Who owns Singapore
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Who owns Singapore?

Today’s post might be deemed controversial by some people. It aims to answer the question “Who owns Singapore?”

You can always find the answer in the best museums and Singapore and learn via reliable tuition centres. But we’ll make it a little easier for you. This article will focus on historical facts which can contribute to the discussion.

It was controlled by Britain in 1867

It was controlled by Britain in 1867

Singapore was part of the Straits Settlements, which was a group of British territories in Southeast Asia. It became a British colony in April 1867 and was designated the Settlements’ seat of government.

After being occupied by Japan in 1942, Singapore became a British crown colony. So yes, it was “owned” and governed by the United Kingdom for 140 years with interruption by the Japanese invasion.

Small wonder there are good international schools in Singapore reflecting British education and curriculum. This also applies to the best private schools in Singapore offering nursery, early, primary, and secondary school education.

It became self-governed in 1959

It became self-governed in 1959

Now officially known as the Republic of Singapore, it became self-governed in 1959 and became an independent sovereign country in 1965.

Today, it has its own common law-based legal system and one of the best public and private healthcare systems in the world.

The People’s Action Party (PAP) holds significant influence over Singapore’s society and politics. It currently holds the majority of the Parliament seats, with the others divided between the Progress Singapore Party and the Workers’ Party.

And even with the absence of natural resources that other nations enjoy, Singapore eventually emerged to become one of the Asian Tigers. Today, it’s a formidable presence in international trade and is considered a highly developed country.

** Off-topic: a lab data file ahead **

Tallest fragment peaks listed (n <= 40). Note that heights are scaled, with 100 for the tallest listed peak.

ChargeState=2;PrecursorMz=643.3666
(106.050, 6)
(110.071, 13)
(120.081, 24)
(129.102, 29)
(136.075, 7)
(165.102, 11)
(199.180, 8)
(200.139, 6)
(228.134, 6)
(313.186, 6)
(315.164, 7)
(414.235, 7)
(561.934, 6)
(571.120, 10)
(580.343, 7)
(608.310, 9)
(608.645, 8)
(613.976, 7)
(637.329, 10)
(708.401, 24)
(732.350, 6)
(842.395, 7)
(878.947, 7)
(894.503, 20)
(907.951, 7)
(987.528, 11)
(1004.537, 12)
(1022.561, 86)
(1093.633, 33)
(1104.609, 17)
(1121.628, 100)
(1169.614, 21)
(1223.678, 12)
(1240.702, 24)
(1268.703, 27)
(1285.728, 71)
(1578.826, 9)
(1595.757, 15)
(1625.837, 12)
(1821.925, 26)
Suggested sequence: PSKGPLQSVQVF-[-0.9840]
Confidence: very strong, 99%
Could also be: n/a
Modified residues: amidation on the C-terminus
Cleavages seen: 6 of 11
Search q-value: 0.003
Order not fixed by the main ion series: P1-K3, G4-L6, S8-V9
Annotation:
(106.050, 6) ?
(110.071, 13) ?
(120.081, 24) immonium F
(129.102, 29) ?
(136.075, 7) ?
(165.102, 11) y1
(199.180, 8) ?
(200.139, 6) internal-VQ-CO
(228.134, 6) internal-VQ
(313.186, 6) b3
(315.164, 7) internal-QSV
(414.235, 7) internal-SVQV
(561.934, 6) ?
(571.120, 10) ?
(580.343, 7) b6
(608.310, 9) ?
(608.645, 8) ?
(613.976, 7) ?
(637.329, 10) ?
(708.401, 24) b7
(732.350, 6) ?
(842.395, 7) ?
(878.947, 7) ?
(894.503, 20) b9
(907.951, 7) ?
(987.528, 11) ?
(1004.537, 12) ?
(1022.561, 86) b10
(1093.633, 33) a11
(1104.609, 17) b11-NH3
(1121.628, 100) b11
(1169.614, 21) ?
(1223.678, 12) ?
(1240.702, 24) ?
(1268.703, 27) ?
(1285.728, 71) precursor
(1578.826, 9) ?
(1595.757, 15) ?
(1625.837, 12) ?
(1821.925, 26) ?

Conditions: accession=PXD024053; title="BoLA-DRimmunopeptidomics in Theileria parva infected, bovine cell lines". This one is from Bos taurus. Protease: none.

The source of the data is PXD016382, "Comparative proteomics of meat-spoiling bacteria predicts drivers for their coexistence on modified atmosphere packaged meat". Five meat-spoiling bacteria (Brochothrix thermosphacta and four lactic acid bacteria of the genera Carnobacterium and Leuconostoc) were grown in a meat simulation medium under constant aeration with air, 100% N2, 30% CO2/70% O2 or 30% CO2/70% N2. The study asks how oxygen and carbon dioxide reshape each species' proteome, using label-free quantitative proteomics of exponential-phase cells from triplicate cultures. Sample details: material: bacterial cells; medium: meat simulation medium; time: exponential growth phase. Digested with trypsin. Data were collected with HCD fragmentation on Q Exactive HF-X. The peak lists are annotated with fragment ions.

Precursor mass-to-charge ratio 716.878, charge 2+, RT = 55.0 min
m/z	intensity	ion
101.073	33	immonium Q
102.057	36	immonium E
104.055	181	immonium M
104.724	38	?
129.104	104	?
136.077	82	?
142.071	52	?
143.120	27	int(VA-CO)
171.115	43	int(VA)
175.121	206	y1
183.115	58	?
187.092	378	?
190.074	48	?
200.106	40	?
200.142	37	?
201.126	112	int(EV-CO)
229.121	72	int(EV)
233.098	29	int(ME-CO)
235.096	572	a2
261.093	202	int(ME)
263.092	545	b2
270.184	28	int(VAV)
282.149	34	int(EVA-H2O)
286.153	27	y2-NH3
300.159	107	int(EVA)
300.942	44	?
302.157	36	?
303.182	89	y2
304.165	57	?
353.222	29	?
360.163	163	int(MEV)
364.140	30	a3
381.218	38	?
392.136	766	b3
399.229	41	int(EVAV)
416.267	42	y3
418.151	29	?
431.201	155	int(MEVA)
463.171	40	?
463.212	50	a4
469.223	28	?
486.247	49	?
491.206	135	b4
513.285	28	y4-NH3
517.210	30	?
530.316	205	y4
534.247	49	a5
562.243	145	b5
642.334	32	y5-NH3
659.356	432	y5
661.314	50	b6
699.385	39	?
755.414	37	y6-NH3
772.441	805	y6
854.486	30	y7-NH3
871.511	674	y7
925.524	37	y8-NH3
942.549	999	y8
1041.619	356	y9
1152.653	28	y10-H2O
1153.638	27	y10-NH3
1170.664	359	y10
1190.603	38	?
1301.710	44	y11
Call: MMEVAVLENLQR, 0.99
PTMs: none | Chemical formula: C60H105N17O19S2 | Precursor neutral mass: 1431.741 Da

The SG government has the power of compulsory land acquisition

The SG government has the power of compulsory land acquisition

Singapore is such a small country that it ranks 192nd on the list of countries in order of size (the largest being ranked first). This means land is such a valuable commodity that land ownership is a more complicated affair here.

Ever since becoming an independent nation, land reclamation has become a priority to grow Singapore from its original 1960 land area of 581.5 square kilometres to its current one of 724.2 square kilometres.

But for these developmental projects to succeed, the government needed to enforce the Land Acquisition Act in June 1968. This gives the government the power of compulsory land acquisition for projects like industrialisation and resettlement.

The Act also regulated how much compensation landowners can get when the government acquires their properties.

Freehold and Leasehold Land Ownership

Freehold and Leasehold Land Ownership

We previously posted our guide on property law myths as well as FAQs on URA caveats. But before delving into those, it’s practical to know how land ownership in Singapore is classified first.

There are two main categories: freehold and leasehold. Freehold land owners have no expiration date over their land titles, while leaseholders have anywhere between 99 and 999 years of title ownership.

Some good examples of a leasehold are HDB BTO flats. These are brand new flats that come with a 99-year lease, which is now a common lease duration in Singapore.

Those who are planning to build a landed property in Singapore need to abide by strict guidelines from the Urban Redevelopment Authority (URA) or Building and Construction Authority (BCA).